Power of the pride — ‘The Lion King’ lands back in Boston as popular as ever
There’s a reason Disney’s “The Lion King” has been running to critical acclaim on Broadway and on tour for 21 years. Brimming with infectious joy, the show has found the perfect blend of artistry and entertainment. Back again in Boston, “The Lion King” runs at the Citizens Bank Opera House through Oct. 27.
The classic story, following the Disney animated movie of 1994, centers on Simba, a young lion prince living in the African Pride Lands. When Simba’s wicked uncle orchestrates the death of the king (Simba’s father), Simba flees his home in a fit of sorrow and guilt. With the help of friends he meets along the way and his love interest Nala, Simba grows into a strong lion leader and must reclaim the Pride Lands from his uncle’s reign.
For Nia Holloway, who plays Nala, the awe-inspiring world of “The Lion King” has become home. In her junior year of high school, Holloway became the youngest actress ever to be cast as adult Nala in the production’s history. She’s been playing the role on tour ever since. “[The show] has always been a part of my life, since I was a kid. I can remember the very first time I saw it and I cried my eyes out,” says Holloway. “It’s a story that people all over the world have related to and it’s changed people’s lives.”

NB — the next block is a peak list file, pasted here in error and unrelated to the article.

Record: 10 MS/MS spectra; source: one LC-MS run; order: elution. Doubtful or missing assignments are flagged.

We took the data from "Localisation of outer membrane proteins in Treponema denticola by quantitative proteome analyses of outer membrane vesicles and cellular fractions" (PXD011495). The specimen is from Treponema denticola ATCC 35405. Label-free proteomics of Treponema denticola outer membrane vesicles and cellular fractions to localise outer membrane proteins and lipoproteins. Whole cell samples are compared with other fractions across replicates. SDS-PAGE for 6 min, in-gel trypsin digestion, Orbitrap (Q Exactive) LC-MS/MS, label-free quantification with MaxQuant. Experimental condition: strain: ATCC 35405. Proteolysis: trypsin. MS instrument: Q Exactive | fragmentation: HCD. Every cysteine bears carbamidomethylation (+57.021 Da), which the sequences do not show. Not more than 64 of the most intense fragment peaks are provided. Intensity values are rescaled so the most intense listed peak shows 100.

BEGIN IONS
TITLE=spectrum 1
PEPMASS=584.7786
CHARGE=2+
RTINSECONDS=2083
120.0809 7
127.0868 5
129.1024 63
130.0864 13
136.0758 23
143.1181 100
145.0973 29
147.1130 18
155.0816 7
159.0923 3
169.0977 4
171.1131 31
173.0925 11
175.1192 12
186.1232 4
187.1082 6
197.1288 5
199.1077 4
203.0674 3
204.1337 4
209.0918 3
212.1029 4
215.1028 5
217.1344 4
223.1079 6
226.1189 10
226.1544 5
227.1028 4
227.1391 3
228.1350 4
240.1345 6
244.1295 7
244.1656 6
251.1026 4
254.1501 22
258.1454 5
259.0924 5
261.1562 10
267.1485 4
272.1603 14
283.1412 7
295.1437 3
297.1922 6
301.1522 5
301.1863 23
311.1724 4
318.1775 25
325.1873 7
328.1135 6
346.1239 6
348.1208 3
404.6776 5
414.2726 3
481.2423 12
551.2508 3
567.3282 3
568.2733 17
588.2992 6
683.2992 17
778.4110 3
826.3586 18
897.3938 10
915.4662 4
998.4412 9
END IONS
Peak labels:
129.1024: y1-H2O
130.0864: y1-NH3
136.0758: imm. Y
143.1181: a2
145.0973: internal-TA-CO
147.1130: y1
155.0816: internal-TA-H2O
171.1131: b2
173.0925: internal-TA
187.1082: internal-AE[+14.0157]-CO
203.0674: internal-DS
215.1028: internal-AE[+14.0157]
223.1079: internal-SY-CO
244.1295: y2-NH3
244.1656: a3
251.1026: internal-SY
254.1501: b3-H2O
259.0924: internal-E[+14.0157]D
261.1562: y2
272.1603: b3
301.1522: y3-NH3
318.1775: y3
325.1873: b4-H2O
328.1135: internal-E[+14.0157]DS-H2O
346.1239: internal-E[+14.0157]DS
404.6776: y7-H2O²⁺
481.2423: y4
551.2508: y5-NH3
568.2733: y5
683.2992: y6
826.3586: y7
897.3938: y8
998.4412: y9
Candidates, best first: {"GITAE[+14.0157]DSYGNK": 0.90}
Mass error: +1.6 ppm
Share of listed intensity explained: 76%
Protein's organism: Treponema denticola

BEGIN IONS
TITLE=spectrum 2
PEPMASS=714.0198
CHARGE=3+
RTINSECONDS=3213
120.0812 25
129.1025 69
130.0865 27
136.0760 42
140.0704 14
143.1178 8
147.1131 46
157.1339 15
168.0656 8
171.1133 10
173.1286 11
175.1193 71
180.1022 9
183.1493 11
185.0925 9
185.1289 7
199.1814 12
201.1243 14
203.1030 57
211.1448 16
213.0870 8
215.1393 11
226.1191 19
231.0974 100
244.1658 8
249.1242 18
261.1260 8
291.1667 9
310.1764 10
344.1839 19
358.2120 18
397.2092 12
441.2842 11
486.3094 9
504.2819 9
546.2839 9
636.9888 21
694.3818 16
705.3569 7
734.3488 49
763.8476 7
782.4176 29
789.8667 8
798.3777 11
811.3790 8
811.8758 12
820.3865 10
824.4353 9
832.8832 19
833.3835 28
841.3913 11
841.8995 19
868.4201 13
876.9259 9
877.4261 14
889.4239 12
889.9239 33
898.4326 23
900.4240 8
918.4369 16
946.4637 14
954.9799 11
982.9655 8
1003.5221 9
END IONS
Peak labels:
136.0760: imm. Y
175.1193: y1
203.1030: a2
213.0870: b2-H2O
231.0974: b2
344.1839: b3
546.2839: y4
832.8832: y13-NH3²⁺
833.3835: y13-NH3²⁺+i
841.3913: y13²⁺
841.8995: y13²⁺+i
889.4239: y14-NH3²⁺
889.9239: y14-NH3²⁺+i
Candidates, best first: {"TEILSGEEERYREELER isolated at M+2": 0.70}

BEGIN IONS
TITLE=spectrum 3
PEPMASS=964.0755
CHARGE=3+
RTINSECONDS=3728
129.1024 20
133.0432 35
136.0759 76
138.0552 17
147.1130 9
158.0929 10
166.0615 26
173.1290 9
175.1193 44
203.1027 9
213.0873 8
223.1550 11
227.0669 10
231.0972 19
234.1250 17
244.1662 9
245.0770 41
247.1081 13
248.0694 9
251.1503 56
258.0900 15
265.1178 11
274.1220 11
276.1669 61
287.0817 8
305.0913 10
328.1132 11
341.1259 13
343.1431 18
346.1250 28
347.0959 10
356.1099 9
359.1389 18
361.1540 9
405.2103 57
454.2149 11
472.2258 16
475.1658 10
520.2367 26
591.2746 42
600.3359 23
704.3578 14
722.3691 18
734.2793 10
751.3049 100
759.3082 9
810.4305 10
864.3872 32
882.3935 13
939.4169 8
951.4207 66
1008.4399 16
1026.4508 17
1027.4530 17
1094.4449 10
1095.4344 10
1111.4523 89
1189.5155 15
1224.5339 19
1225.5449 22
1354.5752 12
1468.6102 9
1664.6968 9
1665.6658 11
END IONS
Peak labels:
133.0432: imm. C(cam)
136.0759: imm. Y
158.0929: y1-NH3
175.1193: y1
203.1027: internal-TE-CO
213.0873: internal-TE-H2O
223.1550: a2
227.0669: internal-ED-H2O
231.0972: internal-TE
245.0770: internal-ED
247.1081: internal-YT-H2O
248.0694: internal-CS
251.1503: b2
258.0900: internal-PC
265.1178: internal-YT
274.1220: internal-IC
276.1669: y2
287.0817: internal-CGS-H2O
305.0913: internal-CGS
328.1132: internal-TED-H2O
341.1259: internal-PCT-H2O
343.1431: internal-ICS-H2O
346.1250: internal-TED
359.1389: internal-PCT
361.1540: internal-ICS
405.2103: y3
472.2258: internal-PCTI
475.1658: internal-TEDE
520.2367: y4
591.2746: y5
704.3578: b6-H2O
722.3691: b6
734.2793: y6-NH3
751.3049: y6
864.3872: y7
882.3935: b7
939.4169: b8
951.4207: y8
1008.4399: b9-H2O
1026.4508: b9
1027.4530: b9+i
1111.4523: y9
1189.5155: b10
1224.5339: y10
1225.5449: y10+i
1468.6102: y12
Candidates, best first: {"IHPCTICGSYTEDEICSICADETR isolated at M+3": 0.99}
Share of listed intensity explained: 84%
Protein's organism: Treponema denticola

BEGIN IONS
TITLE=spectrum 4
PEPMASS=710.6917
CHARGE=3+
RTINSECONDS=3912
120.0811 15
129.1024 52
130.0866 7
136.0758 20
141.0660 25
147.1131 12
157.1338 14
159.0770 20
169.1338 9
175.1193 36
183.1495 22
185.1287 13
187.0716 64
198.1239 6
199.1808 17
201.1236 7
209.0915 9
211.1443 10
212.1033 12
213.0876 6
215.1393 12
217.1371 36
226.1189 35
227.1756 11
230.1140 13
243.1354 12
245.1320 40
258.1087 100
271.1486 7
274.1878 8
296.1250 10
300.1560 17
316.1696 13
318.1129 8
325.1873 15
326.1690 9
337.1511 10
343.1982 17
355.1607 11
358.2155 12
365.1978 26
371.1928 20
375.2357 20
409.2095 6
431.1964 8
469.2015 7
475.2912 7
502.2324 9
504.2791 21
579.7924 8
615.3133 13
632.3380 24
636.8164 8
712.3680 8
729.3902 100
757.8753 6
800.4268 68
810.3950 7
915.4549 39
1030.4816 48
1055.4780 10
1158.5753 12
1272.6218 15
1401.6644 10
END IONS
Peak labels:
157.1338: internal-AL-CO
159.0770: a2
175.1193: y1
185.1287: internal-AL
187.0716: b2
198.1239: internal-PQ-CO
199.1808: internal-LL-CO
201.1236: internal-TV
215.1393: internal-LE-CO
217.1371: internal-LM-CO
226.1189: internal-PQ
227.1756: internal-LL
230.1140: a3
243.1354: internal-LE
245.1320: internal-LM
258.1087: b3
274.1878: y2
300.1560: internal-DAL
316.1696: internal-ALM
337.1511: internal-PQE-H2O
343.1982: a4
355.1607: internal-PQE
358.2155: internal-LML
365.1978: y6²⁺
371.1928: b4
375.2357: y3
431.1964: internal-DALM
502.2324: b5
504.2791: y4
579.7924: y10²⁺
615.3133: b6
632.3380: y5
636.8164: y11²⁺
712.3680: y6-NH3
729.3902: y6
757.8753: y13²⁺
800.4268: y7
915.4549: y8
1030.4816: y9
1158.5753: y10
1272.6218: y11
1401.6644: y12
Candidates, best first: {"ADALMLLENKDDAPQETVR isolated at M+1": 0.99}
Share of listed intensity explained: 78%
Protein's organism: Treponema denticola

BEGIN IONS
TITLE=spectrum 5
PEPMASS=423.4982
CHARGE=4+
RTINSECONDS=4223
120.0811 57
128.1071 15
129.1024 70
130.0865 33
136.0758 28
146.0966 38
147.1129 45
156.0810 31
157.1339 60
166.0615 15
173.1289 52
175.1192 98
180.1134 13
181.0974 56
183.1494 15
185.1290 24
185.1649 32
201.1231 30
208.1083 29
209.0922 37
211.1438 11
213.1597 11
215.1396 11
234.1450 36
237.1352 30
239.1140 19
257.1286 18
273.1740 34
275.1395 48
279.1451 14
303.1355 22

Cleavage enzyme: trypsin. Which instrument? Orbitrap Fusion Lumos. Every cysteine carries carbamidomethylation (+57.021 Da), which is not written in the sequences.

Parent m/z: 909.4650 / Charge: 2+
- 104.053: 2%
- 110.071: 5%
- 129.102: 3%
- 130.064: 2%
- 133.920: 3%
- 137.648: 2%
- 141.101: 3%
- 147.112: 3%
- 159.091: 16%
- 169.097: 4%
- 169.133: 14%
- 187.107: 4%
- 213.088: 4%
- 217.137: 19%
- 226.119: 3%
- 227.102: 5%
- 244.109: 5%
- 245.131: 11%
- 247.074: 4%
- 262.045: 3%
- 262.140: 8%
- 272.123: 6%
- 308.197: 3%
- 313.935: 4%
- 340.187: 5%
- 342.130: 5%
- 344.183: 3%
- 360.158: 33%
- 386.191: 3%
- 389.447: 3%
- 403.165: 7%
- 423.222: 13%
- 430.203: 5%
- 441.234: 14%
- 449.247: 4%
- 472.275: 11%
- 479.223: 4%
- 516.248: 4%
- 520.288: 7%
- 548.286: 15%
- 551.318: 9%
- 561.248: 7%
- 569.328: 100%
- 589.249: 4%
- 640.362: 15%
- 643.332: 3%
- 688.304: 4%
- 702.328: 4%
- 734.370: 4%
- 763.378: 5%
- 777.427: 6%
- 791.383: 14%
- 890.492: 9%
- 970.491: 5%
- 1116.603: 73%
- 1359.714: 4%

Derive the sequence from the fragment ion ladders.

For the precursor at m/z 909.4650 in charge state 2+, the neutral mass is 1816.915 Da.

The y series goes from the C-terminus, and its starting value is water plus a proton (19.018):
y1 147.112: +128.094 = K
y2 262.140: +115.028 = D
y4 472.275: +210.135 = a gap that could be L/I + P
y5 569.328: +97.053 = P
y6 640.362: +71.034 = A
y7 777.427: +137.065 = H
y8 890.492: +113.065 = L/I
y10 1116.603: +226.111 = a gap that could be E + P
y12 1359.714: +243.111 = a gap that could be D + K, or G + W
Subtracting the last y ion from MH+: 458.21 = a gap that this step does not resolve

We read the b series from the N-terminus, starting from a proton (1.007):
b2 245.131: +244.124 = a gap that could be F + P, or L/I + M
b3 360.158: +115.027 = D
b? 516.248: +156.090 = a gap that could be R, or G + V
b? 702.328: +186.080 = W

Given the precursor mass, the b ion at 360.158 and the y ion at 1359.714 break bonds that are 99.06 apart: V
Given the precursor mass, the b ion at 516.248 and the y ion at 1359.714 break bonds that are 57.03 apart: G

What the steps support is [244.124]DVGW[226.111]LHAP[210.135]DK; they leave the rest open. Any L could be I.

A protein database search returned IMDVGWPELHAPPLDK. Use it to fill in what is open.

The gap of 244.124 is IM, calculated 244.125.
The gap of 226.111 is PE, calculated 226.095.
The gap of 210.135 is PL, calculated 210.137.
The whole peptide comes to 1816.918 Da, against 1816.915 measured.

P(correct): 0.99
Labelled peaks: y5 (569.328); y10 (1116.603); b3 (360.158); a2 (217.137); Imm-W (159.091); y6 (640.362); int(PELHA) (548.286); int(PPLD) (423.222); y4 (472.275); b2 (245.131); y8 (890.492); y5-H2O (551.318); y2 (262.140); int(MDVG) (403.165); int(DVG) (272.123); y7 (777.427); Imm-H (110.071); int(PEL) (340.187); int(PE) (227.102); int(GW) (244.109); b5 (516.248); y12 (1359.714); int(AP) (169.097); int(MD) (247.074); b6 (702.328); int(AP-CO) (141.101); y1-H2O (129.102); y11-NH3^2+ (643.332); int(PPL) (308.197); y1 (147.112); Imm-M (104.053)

The critics seem to agree. In 1998, “The Lion King” won six Tony Awards. Julie Taymor, the director, costume designer and co-mask designer, won two and became the first woman to ever win a Tony for direction of a musical. Since its inception the show has been performed over 9,000 times for more than 100 million people.
For Holloway, it isn’t just the soul-soaring music, the intricate and astounding costumes and the relatable story that makes “The Lion King,” so important, it’s also the diversity of the cast. One of the great successes of the Broadway musical is that it has reclaimed the story’s setting in Africa. In other iterations of the story it is mostly glossed over, but the musical firmly roots the show in Africa and in a cast that is predominantly people of color.
Throughout the show, six indigenous African languages are sung and spoken — Swahili, Zulu, Xhosa, Sotho, Tswana and Congolese — and no translation is necessary or provided. The costumes incorporate traditional African prints, face-paint patterns and mask designs. “The music and the African culture of the Lion King is super-authentic,” says Holloway. “It’s something that everyone in the world has been able to find a little piece of them in, which is why I think it’s been around for so long. The theater experience is unmatched.”